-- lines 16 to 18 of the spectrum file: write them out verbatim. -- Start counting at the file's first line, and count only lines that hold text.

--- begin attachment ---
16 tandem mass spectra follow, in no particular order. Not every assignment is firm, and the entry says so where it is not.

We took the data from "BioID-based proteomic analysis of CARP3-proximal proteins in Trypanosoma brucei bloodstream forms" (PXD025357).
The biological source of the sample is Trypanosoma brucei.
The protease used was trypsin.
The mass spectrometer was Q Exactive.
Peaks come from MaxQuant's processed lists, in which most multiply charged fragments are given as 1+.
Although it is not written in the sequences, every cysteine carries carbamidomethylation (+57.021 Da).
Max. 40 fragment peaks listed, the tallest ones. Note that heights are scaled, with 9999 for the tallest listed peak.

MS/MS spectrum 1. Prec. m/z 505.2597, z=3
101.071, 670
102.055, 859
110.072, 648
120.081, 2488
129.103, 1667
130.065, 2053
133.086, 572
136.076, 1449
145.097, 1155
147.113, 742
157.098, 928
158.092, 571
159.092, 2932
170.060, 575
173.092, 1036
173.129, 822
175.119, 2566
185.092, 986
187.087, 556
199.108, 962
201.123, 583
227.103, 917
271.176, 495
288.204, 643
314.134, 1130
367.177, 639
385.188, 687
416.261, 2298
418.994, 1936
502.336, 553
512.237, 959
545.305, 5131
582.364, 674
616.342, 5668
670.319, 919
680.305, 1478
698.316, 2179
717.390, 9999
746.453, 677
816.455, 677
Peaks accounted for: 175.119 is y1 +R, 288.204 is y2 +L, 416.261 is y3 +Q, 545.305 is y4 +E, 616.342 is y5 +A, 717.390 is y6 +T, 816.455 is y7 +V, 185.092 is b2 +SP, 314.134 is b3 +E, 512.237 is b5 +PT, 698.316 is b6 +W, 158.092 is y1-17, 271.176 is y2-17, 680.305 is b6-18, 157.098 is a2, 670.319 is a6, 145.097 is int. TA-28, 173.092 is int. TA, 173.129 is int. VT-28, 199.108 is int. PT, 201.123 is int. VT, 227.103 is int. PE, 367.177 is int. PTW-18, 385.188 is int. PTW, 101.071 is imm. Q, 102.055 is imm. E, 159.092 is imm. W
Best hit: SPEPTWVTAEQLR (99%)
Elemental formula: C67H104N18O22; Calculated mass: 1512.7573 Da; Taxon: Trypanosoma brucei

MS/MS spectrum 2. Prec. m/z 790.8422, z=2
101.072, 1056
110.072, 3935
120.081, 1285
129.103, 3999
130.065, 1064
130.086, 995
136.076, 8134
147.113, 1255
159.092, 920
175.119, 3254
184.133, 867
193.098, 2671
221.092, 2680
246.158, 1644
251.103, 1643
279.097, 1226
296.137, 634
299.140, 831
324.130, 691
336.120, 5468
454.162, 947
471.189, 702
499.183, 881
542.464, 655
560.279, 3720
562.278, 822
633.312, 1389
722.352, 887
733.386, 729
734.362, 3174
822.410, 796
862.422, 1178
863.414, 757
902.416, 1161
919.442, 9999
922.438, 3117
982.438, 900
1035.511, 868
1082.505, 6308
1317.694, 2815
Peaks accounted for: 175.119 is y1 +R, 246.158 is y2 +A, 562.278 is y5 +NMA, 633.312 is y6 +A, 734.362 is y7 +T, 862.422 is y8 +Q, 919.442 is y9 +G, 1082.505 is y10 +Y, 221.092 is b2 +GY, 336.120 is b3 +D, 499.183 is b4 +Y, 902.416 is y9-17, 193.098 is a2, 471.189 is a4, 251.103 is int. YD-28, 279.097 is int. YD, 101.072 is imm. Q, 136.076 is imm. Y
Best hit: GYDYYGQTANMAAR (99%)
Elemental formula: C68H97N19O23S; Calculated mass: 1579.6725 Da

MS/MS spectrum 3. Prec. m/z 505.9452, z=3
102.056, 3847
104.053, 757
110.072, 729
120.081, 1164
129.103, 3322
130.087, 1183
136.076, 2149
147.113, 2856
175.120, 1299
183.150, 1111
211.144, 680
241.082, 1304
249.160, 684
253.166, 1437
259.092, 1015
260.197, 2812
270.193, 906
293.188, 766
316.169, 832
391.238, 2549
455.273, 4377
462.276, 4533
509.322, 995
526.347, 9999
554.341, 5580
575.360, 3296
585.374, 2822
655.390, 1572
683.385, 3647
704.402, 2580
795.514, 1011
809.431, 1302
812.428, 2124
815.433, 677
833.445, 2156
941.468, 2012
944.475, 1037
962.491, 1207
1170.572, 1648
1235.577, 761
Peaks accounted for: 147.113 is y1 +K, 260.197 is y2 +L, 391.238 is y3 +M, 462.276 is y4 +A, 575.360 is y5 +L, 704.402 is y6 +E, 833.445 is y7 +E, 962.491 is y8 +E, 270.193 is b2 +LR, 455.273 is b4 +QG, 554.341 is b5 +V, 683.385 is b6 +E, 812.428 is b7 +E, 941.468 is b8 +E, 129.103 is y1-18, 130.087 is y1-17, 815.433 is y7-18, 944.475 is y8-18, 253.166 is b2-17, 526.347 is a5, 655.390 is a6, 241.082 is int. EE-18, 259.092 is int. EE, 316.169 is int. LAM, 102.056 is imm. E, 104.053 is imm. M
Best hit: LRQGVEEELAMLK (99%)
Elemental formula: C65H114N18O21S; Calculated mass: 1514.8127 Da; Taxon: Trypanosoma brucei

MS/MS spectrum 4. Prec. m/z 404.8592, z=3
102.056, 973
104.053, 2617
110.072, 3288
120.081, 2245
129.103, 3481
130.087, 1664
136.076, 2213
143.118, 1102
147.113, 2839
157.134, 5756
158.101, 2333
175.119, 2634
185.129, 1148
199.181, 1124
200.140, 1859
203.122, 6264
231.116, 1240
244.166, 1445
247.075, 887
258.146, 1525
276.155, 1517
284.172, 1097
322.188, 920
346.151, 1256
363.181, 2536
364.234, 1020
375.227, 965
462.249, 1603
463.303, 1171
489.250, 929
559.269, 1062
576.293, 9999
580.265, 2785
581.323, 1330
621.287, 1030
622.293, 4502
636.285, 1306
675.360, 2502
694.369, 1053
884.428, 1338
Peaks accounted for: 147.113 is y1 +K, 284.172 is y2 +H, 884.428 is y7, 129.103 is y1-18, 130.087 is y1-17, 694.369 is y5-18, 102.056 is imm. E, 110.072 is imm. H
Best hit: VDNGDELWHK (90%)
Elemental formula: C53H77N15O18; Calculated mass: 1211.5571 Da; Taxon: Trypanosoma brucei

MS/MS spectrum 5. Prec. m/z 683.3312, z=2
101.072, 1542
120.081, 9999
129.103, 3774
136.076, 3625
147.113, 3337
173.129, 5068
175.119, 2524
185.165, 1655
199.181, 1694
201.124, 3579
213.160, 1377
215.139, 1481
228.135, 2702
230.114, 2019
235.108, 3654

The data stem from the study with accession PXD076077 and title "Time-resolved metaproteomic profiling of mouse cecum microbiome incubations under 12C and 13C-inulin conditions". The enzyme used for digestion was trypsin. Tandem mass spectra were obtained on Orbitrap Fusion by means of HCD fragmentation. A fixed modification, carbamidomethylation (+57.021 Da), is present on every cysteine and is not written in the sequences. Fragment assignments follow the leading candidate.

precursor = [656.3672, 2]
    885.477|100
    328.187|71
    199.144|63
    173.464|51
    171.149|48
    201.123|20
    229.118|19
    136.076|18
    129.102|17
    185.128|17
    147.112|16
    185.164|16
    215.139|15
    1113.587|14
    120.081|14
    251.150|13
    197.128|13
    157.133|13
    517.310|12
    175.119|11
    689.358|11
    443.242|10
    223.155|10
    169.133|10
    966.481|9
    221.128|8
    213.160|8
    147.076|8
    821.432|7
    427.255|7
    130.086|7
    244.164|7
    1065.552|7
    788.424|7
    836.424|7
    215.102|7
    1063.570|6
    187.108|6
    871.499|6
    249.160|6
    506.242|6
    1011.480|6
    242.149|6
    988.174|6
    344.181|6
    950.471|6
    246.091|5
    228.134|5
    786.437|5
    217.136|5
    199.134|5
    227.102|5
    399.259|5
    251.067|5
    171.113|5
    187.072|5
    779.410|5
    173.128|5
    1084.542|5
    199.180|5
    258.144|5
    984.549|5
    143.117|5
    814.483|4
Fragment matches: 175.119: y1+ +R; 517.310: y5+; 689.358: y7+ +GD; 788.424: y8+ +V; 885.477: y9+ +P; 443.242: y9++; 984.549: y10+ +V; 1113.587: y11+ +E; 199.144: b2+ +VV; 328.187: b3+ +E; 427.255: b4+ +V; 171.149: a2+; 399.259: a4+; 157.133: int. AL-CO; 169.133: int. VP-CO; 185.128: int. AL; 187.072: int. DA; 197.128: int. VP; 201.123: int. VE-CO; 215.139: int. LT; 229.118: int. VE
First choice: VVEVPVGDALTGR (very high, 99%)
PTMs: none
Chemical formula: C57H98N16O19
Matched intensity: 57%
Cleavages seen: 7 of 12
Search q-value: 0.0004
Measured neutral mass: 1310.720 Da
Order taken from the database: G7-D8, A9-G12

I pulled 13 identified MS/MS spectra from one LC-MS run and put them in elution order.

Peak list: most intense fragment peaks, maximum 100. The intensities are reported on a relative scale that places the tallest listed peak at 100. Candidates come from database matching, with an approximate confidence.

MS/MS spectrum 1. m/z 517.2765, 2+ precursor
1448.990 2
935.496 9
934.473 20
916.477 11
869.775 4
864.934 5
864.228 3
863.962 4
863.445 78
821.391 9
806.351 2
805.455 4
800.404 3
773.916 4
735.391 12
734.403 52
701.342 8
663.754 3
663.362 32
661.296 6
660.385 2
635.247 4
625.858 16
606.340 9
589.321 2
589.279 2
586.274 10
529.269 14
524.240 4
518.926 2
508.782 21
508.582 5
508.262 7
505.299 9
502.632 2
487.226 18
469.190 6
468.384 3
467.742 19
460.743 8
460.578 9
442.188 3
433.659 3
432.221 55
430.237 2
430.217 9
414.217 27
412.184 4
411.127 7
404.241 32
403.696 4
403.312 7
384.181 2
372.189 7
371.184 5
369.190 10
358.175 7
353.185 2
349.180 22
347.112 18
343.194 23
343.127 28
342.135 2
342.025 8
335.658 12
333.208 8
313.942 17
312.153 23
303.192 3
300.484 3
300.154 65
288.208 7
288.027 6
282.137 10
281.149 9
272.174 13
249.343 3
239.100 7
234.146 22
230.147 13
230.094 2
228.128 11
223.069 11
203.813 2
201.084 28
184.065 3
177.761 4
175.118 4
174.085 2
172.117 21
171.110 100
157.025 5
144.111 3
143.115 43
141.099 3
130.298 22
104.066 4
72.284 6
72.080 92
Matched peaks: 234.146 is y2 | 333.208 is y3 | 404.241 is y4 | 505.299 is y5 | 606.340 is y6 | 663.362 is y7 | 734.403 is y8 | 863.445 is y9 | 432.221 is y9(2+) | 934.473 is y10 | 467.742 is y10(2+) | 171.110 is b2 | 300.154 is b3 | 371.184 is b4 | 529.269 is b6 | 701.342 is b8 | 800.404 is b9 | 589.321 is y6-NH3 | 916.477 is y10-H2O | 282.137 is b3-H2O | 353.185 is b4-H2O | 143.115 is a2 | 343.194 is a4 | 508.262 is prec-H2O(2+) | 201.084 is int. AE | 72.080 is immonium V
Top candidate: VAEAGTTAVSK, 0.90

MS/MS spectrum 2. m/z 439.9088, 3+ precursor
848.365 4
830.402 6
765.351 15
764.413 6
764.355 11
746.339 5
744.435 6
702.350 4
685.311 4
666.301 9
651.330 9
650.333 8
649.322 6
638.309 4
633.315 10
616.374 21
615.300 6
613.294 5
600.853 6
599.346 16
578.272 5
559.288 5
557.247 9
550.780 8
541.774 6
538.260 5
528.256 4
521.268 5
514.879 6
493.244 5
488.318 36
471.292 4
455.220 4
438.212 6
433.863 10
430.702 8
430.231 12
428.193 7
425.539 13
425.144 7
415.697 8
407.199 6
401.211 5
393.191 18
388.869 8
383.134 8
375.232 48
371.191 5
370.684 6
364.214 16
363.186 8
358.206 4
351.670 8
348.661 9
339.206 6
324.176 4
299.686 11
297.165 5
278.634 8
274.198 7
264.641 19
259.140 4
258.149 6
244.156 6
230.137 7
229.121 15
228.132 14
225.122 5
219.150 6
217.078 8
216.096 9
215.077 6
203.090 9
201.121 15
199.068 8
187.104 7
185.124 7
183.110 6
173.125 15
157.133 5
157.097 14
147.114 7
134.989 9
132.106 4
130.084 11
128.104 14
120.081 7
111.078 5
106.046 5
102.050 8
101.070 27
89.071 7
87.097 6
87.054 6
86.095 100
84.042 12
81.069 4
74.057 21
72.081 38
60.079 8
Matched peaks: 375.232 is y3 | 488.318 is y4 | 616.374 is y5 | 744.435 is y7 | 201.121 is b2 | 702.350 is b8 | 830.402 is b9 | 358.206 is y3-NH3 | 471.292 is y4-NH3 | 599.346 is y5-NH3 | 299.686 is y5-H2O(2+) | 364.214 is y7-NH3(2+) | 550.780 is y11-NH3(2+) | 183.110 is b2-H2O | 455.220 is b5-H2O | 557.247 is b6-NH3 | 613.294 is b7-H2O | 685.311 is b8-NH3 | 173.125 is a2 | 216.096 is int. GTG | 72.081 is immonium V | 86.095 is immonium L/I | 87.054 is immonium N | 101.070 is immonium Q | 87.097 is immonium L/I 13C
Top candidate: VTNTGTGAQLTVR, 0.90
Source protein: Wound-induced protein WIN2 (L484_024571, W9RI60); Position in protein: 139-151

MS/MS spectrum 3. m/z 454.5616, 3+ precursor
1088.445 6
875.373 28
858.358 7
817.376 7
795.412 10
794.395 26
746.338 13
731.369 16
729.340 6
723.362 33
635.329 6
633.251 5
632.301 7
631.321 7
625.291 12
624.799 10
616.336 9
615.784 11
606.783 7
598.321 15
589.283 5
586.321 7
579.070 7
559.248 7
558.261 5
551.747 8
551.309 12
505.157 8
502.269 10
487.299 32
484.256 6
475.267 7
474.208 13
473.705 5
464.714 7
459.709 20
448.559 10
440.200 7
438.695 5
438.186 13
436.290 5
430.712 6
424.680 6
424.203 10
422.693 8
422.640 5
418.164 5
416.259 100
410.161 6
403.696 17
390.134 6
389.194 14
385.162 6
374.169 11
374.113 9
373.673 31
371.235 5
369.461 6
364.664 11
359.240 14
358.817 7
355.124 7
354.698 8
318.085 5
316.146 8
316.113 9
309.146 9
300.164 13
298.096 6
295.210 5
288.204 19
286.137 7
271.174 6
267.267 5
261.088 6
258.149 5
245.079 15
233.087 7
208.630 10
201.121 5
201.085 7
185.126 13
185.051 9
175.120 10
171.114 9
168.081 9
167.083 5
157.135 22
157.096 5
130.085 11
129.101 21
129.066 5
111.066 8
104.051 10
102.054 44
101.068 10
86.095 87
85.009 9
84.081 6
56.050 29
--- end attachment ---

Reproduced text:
133.086, 572
136.076, 1449
145.097, 1155